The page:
That realization came in Wrotenʼs sophomore year, he tore his ACL playing football. Suddenly, the rankings fell, some coaches stopped calling and friends disappeared. For the first time in his life he couldnʼt satisfy his hunger for the game he loved. For the first time in his life his name disappeared from recruiting blogs and websites. For the first time in his life, Tony Wroten Jr was normal.

During his recovery time, Wroten saw people fade from his life that he thought he could trust. People he thought he could count on turned their backs on him the second the promise of dollar signs was wheeled into surgery. To him, loyalty is everything and in order to create a strong supporting cast, Wroten and his close-knit group of supporters began calling themselves L.O.E., or Loyalty Over Everything.

“L.O.E. started because the people I thought were my friends werenʼt comforting me or protecting me,” Wroten said. “ My L.O.E. family has been the biggest support for me. They know what I am capable of and they wonʼt let me get away with anything.”

“Itʼs not a clique or a gang,” Haskins said. “Rather it is their support system they have for each other.”

That support system consists of God, childhood friends and most importantly, family.

“Family is a big part of it all,” Wroten said. “My family wasnʼt the perfect family growing up. There were some droughts and some things going on where I was the big hope to the family to make it out. I got a big family and I care about being loyal to them.”

Wrotenʼs family is not only big, it is laced with athletic ability. Wrotenʼs father, Tony Wroten Sr, played tight end at UW. His mother, Shirley, ran track for UW and Arizona State. His aunt, Joyce Walker, is a former Harlem Globtrotter and his cousin is NBA point guard Nate Robinson.

God also plays a large role in Wrotenʼs life. He credits God for all of his talents and believes that all the fame and fortune he is in line to receive couldnʼt and wonʼt be possible without the watchful eye of a higher power.

“I wouldnʼt be here if it wasnʼt for God,” Wroten said. “Any time anything good or bad happens, I take two steps back and keep my head high because I know God is testing me.”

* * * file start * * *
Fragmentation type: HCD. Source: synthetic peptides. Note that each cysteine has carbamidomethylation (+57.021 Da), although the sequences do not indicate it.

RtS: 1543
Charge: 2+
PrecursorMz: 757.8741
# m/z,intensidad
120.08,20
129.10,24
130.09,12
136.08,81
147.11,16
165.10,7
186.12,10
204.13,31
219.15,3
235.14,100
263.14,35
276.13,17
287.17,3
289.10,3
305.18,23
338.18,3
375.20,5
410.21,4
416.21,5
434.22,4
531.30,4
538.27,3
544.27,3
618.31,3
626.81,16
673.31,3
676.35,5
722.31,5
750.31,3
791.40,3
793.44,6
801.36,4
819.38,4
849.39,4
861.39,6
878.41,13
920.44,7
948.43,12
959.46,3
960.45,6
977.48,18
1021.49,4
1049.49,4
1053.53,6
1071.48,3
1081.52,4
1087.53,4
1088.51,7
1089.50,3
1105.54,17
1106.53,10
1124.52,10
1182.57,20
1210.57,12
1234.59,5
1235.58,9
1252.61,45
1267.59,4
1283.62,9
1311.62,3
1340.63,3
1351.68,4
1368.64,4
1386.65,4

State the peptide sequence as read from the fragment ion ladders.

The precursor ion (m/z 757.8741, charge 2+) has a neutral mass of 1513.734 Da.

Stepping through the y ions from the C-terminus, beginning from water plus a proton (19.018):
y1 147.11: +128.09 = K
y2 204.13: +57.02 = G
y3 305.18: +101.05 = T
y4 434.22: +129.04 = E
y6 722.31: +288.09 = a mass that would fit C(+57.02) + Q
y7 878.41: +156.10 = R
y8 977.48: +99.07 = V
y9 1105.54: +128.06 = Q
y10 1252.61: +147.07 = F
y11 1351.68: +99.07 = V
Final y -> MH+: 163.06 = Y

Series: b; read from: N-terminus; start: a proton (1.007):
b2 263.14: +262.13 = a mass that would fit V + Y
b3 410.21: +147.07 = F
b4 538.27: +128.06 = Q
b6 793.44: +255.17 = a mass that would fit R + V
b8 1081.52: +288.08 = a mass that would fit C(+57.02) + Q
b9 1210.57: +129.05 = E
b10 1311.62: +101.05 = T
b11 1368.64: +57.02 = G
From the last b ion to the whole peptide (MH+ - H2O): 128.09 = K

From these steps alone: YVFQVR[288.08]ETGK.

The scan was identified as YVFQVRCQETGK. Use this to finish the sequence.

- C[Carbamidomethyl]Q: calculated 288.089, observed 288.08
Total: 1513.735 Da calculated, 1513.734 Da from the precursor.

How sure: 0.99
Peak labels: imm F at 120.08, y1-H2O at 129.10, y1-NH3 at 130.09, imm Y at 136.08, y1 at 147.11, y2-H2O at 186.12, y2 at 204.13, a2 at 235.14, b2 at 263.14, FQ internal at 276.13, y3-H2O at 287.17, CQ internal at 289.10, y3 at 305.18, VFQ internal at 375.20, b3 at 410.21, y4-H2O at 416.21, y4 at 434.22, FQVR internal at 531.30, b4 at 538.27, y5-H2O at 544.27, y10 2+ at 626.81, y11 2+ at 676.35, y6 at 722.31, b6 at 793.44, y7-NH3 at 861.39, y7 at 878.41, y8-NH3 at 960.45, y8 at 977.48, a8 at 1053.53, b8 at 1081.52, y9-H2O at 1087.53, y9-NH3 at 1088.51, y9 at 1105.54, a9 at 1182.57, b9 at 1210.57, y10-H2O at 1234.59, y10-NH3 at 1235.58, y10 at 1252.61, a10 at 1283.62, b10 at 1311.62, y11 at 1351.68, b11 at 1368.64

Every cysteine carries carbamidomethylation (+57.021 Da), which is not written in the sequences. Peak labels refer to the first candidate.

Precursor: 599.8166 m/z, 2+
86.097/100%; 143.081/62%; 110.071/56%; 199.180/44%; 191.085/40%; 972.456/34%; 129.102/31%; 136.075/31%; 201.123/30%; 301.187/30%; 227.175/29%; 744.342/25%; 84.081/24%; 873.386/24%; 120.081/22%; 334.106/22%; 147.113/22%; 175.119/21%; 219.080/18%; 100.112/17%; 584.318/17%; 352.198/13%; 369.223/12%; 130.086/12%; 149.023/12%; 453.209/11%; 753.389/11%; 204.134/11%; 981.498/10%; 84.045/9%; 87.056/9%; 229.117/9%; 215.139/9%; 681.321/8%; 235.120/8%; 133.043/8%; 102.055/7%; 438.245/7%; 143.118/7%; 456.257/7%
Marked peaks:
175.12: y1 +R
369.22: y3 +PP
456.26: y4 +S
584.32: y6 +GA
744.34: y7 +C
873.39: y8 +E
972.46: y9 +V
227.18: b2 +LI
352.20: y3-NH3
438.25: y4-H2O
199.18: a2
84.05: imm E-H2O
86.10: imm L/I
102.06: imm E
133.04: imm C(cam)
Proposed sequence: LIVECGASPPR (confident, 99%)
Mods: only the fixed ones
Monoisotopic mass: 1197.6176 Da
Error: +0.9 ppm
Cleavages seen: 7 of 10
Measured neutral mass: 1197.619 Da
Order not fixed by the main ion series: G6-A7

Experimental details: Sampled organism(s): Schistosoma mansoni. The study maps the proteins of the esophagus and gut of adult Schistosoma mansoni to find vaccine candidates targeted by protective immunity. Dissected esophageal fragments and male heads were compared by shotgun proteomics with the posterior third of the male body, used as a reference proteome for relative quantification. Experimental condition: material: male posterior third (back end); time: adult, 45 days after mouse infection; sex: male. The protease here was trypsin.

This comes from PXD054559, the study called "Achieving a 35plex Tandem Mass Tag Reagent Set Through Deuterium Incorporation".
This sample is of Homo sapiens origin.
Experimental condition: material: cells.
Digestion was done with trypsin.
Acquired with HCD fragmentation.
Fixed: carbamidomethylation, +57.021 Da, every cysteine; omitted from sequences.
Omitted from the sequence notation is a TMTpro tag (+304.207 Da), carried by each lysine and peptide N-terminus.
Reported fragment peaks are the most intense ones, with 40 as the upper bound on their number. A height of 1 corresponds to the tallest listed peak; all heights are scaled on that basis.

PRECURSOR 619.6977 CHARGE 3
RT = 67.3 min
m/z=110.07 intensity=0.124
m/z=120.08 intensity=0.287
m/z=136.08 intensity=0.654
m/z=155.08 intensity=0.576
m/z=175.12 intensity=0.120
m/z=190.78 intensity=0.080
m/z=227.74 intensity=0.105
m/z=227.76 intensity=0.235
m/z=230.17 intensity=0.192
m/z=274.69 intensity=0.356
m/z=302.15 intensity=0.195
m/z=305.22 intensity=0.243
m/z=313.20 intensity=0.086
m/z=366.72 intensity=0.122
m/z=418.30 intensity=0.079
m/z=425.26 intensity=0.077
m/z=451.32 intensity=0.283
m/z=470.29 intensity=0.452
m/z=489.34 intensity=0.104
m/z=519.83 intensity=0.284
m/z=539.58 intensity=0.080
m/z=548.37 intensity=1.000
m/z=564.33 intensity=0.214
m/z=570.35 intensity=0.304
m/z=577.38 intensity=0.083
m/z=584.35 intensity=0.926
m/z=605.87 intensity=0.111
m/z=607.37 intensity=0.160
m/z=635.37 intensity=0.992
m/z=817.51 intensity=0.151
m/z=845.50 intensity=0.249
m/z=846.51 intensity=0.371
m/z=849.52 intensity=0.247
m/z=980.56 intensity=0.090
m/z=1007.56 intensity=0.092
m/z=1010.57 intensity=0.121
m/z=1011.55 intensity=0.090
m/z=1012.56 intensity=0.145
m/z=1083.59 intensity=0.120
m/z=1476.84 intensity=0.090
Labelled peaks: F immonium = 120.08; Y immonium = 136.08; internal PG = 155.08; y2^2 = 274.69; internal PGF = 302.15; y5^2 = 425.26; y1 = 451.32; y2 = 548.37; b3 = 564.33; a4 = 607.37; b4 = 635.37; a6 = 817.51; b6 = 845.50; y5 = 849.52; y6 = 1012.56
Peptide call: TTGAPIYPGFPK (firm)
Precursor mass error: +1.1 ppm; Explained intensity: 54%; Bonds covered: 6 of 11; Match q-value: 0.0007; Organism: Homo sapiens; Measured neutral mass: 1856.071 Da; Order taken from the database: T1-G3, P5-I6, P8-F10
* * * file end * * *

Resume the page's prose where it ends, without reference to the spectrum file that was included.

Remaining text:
There is a certain mysteriousness that looms around Wroten to the outside world. He is guarded, almost as if he has tasted pain and betrayal before, and never wants to taste it again. As odd as it sounds, watching Wroten grow up in the spotlight has left more questions unanswered then answered.

Is he a thug? Does he even care about his teammates? Why canʼt he just play the game the right way?

To answer these questions you have to turn the spotlight down, look past the smooth handles, crafty passes and competitive nature and ask—who is the real Tony Wroten Jr?

“I am misunderstood,” Wroten said. “The people around me know I am not arrogant or cocky. I just play with that [raw] emotion. Other people see a lot of passion and emotion on the court and they [take it the wrong way]. I am showing passion for the sport I love. I am very humble and laid back.”

Brooks reiterates his best friendʼs desire to be the best at all costs.

“The real Tony Wroten is a lovable guy,” he said. “He is a big kid. Most people donʼt get to see that side of him. He comes off cocky. People say a lot of negative things about him even though they donʼt know him. Heʼs got swagger and an edge to him that not a lot of young players have. He might be a little rough, but when you are that good and trying to compare to the greats, you have to have that edge.”

For now, Wroten says the NBA is nowhere near his mind. His focus is on getting better with his teammates every day and trying to win a National Championship.

The transformation from kid to man is not yet complete. There are lessons to be learned and obstacles to overcome. While his game and size has NBA GMs salivating, he still has a long path to travel on his way to basketball glory. There should be no more whispers about who Wroten is or why he plays the way he does. His kill-or-be-killed mentality should be embraced rather than scorned.

He truly is poetry in motion, and all you have to do is sit back and enjoy. The real Tony Wroten Jr has been standing in front of us the entire time.